Whether you were selling your house, have just purchased an as is fixer-upper, or have decided it's time to get rid of the chartreuse accent wall that your house came with, there are few more affordable updates that are so dramatic as painting the interior walls of your house. A new coat of paint makes a home appear clean and fresh and can greatly increase its value.
The most affordable way to paint the interior of your home is to do the work yourself. This task may seem a bit challenging, especially if you have not ever painted before. There are tools and products available to make the job of painting your home's interior easier. Today we will help you create the list of tools and materials you need to do the job and offer a step-by-step overview of how to paint your walls easily and have it come out looking as though you hired a team of professionals.
Once you have gathered and assembled the tools you'll need to do the job, get the materials together and you'll be ready to start work.
The materials you will need:
• High-quality latex paint • Primer • Painters tape • Drop cloth • 220 grit sandpaper or sanding sponge • Spackling compound
Preparing to Paint
The first task to be completed before you begin painting is to prepare the surface of your walls. Remove everything from the walls-- nails, picture hangers, HVAC registers and electrical faceplates.
The next step would be to find any cracks holes dents or other imperfections and use spackling compound and a putty knife to repair them. Remove excess spackling with the putty knife and allow it to dry. You will then use a very fine sandpaper or a sanding sponge to smooth the spackle and make the repairs flush with the surface of the wall.
Wiping down the walls with a sponge or towel will help remove dust and dirt that may interfere with the paint bonding to the wall. Allow the walls to dry and then use a floor duster to wipe the walls clean of dust.
Masking off the edges
The next phase of preparation will be masking the room with painter’s tape. Mask off the ceiling where it meets the edge of the wall if the ceiling is non-textured. Apply tape in short overlapping strips pressing down firmly along the edge. If the room has a textured ceiling, run a flat head screwdriver along the edge of the ceiling to create an unnoticeable smooth edge.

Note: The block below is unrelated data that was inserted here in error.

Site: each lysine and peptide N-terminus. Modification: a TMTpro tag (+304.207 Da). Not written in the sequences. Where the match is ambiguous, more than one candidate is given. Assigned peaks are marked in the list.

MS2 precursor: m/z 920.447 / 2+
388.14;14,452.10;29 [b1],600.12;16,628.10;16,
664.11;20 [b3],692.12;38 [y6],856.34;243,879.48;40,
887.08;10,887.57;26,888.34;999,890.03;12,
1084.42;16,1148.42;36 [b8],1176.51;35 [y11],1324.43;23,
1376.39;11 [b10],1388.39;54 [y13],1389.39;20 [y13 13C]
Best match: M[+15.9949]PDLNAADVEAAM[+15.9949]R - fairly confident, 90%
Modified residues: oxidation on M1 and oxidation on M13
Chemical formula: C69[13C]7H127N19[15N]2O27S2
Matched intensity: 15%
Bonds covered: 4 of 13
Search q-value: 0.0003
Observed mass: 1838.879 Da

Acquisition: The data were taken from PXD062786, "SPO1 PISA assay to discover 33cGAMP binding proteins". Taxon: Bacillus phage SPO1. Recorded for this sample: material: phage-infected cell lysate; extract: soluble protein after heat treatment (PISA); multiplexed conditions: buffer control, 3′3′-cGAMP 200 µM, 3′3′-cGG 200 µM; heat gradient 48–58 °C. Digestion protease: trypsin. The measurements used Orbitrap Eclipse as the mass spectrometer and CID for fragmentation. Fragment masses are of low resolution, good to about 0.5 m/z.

At this point, you're ready to relocate furniture, place drop cloths on the floor and tape down the edges to keep it secure.
Applying the primer
Now it’s time to cut in the room with primer. It is best to cut in and paint one wall at a time as this creates a seamless finish. Doing one wall at a time allows you to blend the wet paint that was applied with a brush with the wet paint applied with the roller. Some people choose to cut in the entire room before rolling and this is a good option if you need to finish in a hurry. Doing it this way, there may be a slight difference in the sheen of the paint because the two coats were not blended.
Once you've completed cutting in, prime the walls. Primer is designed to seal the wall, preventing mold and evening out paint tone over repairs. You can usually find paint & primer all- in- one. Begin with a 3 x 3 section, rolling in one section at a time moving from top to bottom, one side of the wall to the other. Fully load the roller with paint and work top to bottom rolling back and forth across the wall in a series of V or W shape strokes until you have completed the section. Reload the paint roller and cover the next section only as much as you can finish while the primer is still wet. Overlap areas of wet primer, this is a painting technique called “working to a wet edge” and it prevents streaking and the need for extra coats of paint.
After the primer is completely dry, you can begin to prepare for painting. Begin by lightly sanding bumps, ridges and other imperfections. Then wipe the wall clean with a damp sponge or towel and allow it to dry.
Painting the walls
You are now ready to paint the walls. Before beginning, remix your paint with a paint mixing tool or stick and do this each time you leave your paint sitting for an extended period. The best way to avoid color variations from different containers of paint is once you have used a half gallon can, mix a 1/2 gallon in from a different can and blend them together. If you're doing a large job, use a 5 gallon bucket and mix several cans together. this aids in creating a uniform color.
Using paint over the primer begin cutting in the wall. Brush back and forth until most of the paint has been applied. When there's just a little paint left on the brush paint the area next the tape with overlapping strokes.
When applying paint, follow the same process you used when priming the walls. Roll a small 3x3 area ceiling-to-floor from one side of the wall to the other, carefully blending sections as you go. Before you reload your roller, roll the area you've just painted in a smooth continuous stroke from top to bottom without picking up the roller, this evens the coat of paint and covers up lines and roller tracks. For the best results and color quality, a second coat may be needed. Allow the first coat to dry completely for at least 2 to 4 hours. Once your paint is dried, remove the painters tape, wash your tools and seal up any remaining paint.
You will be impressed by the difference a new coat of paint gives a room, and you will have saved a good deal of money by painting the walls yourself. Proper preparation and taking time to complete each step ultimately saves time and produces quality work to be proud of!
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